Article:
The Branch is also concerned with an overall strategy for conservation.
A permanent committee of divisional conservation officers has produced a report
outlining major areas of concern and calling for immediate action in better care
and handling of archival materials. Although it is impossible to put an accurate
valuation on the total holdings of the Historical Branch, estimates have placed
its total worth at upwards of 150 million dollars. This merits considerable investment to prevent serious loss through deterioration.
In the diffusion program, the use of microfiche is gaining ground steadily
as a supplement to microfilm, both in the publication of reports and finding
aids and in the reproduction in colour of paintings, drawings and prints. In
addition, colour slides, when coupled with colour microfiche, will provide re-
seachers with an invaluable teaching aid. The traditional illustration of history
textbooks may well undergo a radical change as a result of this program.
Studies will be carried out to measure user reaction and response to services
more accurately and to further define objectives. In the past the Branch has
counted researchers. However, the resources and services of the Branch reach
the public indirectly through the books, documentary films and broadcasts in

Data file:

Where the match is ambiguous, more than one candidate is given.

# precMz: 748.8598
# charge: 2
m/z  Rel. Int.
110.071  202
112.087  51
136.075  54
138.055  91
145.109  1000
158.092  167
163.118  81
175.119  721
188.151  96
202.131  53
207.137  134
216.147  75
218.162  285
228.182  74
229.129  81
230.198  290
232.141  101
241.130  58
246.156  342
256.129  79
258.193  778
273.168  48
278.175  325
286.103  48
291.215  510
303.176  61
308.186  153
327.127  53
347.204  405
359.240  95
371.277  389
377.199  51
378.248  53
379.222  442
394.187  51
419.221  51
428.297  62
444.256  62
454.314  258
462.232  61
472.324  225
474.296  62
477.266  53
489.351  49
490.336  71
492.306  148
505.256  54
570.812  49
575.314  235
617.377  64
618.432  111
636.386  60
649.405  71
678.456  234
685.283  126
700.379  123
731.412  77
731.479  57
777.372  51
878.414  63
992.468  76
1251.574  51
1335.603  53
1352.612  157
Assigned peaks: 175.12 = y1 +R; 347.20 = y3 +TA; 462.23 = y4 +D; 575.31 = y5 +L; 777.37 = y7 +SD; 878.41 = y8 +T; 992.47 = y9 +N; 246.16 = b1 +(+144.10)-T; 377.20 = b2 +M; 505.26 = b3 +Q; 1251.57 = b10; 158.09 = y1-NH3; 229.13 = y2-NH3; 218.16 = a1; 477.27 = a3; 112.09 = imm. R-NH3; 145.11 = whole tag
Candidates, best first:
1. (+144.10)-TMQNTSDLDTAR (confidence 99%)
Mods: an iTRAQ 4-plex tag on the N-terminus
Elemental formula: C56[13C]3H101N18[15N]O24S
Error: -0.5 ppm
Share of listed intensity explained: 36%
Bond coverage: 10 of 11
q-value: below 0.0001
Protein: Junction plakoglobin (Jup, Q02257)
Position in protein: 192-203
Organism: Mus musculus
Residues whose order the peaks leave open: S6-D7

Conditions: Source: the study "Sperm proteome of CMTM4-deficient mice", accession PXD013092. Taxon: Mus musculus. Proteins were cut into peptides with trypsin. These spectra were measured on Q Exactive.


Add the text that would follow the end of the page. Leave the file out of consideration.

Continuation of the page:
which material obtained from the Historical Branch has figured prominently. An
estimate of the size of the public reached by these media will enable the Branch
to assess more accurately the effect of its services on the general public whose
taxes support the work of the Public Archives.
Archives Courses — The course in English in association with the Archives
Section of the Canadian Historical Association was again directed by Harold
Naugler and there were 17 participants. A reduction in the number of written
assignments allowed for a more relaxed approach. As usual there was some
good constructive criticism and this will be taken into account when the next
course is planned in 1975.
23 24
PUBLIC ARCHIVES  REPORT  1974-1975
For the first time an archives course was offered in French with Robert
Garon of the University of Laval as Director, and there were 15 participants.
This course was also a success and will be held again in 1975.
Manuscript Division
The major responsibility of the Manuscript Division is the acquisition and
preservation of private papers, corporate records and non-federal public records
of historical value, and the provision of reference services to these documents.
In addition, the Division is responsible for research undertaken in response to
public inquiries conducted in both the Manuscript and Public Records Divisions.